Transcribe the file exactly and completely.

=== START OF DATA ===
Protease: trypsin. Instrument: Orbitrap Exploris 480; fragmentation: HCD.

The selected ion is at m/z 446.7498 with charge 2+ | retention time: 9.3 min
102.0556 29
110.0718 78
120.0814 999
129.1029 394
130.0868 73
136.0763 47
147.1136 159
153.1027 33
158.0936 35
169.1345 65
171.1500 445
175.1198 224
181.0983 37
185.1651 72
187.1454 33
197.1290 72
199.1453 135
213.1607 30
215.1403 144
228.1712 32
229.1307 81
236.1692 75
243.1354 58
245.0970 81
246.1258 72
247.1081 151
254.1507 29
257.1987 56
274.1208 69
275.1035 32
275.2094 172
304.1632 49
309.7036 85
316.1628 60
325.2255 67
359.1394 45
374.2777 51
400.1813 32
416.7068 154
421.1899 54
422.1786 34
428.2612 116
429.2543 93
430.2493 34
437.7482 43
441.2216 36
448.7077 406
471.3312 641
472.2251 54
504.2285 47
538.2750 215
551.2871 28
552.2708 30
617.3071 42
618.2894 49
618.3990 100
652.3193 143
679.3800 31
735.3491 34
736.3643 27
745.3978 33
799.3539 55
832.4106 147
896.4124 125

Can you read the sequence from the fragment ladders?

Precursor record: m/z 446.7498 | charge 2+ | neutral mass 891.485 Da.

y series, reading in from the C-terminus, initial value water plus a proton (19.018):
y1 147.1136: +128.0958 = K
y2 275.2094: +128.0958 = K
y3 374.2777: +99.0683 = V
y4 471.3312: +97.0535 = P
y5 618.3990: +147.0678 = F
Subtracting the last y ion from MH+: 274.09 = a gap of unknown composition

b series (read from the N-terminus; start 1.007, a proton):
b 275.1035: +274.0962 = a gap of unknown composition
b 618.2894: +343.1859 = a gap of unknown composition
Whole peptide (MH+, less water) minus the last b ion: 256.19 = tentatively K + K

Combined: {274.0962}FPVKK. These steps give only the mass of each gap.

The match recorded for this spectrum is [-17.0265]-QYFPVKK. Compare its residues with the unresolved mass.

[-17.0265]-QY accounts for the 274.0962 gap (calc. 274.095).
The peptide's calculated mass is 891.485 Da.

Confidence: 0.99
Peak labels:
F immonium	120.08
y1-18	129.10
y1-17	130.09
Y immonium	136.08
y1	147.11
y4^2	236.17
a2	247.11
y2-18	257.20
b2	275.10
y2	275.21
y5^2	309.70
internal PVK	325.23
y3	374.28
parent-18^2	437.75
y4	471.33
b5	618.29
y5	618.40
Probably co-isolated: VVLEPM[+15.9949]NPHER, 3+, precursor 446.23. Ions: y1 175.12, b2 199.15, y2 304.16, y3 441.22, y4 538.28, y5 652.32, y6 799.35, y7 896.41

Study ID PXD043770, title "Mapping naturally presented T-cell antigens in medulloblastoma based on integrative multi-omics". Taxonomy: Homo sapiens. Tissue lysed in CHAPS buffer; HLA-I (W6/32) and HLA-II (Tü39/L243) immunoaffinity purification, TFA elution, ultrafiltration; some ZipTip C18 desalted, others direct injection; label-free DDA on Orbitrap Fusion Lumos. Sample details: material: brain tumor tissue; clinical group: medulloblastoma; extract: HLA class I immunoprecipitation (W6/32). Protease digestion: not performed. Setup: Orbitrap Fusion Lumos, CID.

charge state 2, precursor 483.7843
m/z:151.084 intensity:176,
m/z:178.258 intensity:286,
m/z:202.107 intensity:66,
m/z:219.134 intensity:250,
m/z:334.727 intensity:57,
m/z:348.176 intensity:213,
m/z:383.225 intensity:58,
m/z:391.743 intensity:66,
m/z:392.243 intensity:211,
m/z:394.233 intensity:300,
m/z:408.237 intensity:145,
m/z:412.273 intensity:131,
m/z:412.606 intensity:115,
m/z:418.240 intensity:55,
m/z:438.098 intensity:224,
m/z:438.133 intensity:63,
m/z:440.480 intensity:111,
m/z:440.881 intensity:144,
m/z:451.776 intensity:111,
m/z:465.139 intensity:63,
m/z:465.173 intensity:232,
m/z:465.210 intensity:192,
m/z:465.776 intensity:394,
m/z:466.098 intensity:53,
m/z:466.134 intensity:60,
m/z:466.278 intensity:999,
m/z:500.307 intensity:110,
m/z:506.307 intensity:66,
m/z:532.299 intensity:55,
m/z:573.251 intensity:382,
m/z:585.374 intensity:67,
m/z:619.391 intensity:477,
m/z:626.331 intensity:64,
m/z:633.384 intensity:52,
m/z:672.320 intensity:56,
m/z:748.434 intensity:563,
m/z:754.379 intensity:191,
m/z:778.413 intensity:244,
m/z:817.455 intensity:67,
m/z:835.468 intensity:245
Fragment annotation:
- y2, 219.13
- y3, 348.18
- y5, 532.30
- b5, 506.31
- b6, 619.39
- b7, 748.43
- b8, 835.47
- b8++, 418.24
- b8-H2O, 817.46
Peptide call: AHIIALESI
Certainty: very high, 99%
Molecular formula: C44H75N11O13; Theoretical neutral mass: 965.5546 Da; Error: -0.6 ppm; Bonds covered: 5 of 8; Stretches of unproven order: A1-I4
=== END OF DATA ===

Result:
Protease: trypsin. Instrument: Orbitrap Exploris 480; fragmentation: HCD.

The selected ion is at m/z 446.7498 with charge 2+ | retention time: 9.3 min
102.0556 29
110.0718 78
120.0814 999
129.1029 394
130.0868 73
136.0763 47
147.1136 159
153.1027 33
158.0936 35
169.1345 65
171.1500 445
175.1198 224
181.0983 37
185.1651 72
187.1454 33
197.1290 72
199.1453 135
213.1607 30
215.1403 144
228.1712 32
229.1307 81
236.1692 75
243.1354 58
245.0970 81
246.1258 72
247.1081 151
254.1507 29
257.1987 56
274.1208 69
275.1035 32
275.2094 172
304.1632 49
309.7036 85
316.1628 60
325.2255 67
359.1394 45
374.2777 51
400.1813 32
416.7068 154
421.1899 54
422.1786 34
428.2612 116
429.2543 93
430.2493 34
437.7482 43
441.2216 36
448.7077 406
471.3312 641
472.2251 54
504.2285 47
538.2750 215
551.2871 28
552.2708 30
617.3071 42
618.2894 49
618.3990 100
652.3193 143
679.3800 31
735.3491 34
736.3643 27
745.3978 33
799.3539 55
832.4106 147
896.4124 125

Can you read the sequence from the fragment ladders?

Precursor record: m/z 446.7498 | charge 2+ | neutral mass 891.485 Da.

y series, reading in from the C-terminus, initial value water plus a proton (19.018):
y1 147.1136: +128.0958 = K
y2 275.2094: +128.0958 = K
y3 374.2777: +99.0683 = V
y4 471.3312: +97.0535 = P
y5 618.3990: +147.0678 = F
Subtracting the last y ion from MH+: 274.09 = a gap of unknown composition

b series (read from the N-terminus; start 1.007, a proton):
b 275.1035: +274.0962 = a gap of unknown composition
b 618.2894: +343.1859 = a gap of unknown composition
Whole peptide (MH+, less water) minus the last b ion: 256.19 = tentatively K + K

Combined: {274.0962}FPVKK. These steps give only the mass of each gap.

The match recorded for this spectrum is [-17.0265]-QYFPVKK. Compare its residues with the unresolved mass.

[-17.0265]-QY accounts for the 274.0962 gap (calc. 274.095).
The peptide's calculated mass is 891.485 Da.

Confidence: 0.99
Peak labels:
F immonium	120.08
y1-18	129.10
y1-17	130.09
Y immonium	136.08
y1	147.11
y4^2	236.17
a2	247.11
y2-18	257.20
b2	275.10
y2	275.21
y5^2	309.70
internal PVK	325.23
y3	374.28
parent-18^2	437.75
y4	471.33
b5	618.29
y5	618.40
Probably co-isolated: VVLEPM[+15.9949]NPHER, 3+, precursor 446.23. Ions: y1 175.12, b2 199.15, y2 304.16, y3 441.22, y4 538.28, y5 652.32, y6 799.35, y7 896.41

Study ID PXD043770, title "Mapping naturally presented T-cell antigens in medulloblastoma based on integrative multi-omics". Taxonomy: Homo sapiens. Tissue lysed in CHAPS buffer; HLA-I (W6/32) and HLA-II (Tü39/L243) immunoaffinity purification, TFA elution, ultrafiltration; some ZipTip C18 desalted, others direct injection; label-free DDA on Orbitrap Fusion Lumos. Sample details: material: brain tumor tissue; clinical group: medulloblastoma; extract: HLA class I immunoprecipitation (W6/32). Protease digestion: not performed. Setup: Orbitrap Fusion Lumos, CID.

charge state 2, precursor 483.7843
m/z:151.084 intensity:176,
m/z:178.258 intensity:286,
m/z:202.107 intensity:66,
m/z:219.134 intensity:250,
m/z:334.727 intensity:57,
m/z:348.176 intensity:213,
m/z:383.225 intensity:58,
m/z:391.743 intensity:66,
m/z:392.243 intensity:211,
m/z:394.233 intensity:300,
m/z:408.237 intensity:145,
m/z:412.273 intensity:131,
m/z:412.606 intensity:115,
m/z:418.240 intensity:55,
m/z:438.098 intensity:224,
m/z:438.133 intensity:63,
m/z:440.480 intensity:111,
m/z:440.881 intensity:144,
m/z:451.776 intensity:111,
m/z:465.139 intensity:63,
m/z:465.173 intensity:232,
m/z:465.210 intensity:192,
m/z:465.776 intensity:394,
m/z:466.098 intensity:53,
m/z:466.134 intensity:60,
m/z:466.278 intensity:999,
m/z:500.307 intensity:110,
m/z:506.307 intensity:66,
m/z:532.299 intensity:55,
m/z:573.251 intensity:382,
m/z:585.374 intensity:67,
m/z:619.391 intensity:477,
m/z:626.331 intensity:64,
m/z:633.384 intensity:52,
m/z:672.320 intensity:56,
m/z:748.434 intensity:563,
m/z:754.379 intensity:191,
m/z:778.413 intensity:244,
m/z:817.455 intensity:67,
m/z:835.468 intensity:245
Fragment annotation:
- y2, 219.13
- y3, 348.18
- y5, 532.30
- b5, 506.31
- b6, 619.39
- b7, 748.43
- b8, 835.47
- b8++, 418.24
- b8-H2O, 817.46
Peptide call: AHIIALESI
Certainty: very high, 99%
Molecular formula: C44H75N11O13; Theoretical neutral mass: 965.5546 Da; Error: -0.6 ppm; Bonds covered: 5 of 8; Stretches of unproven order: A1-I4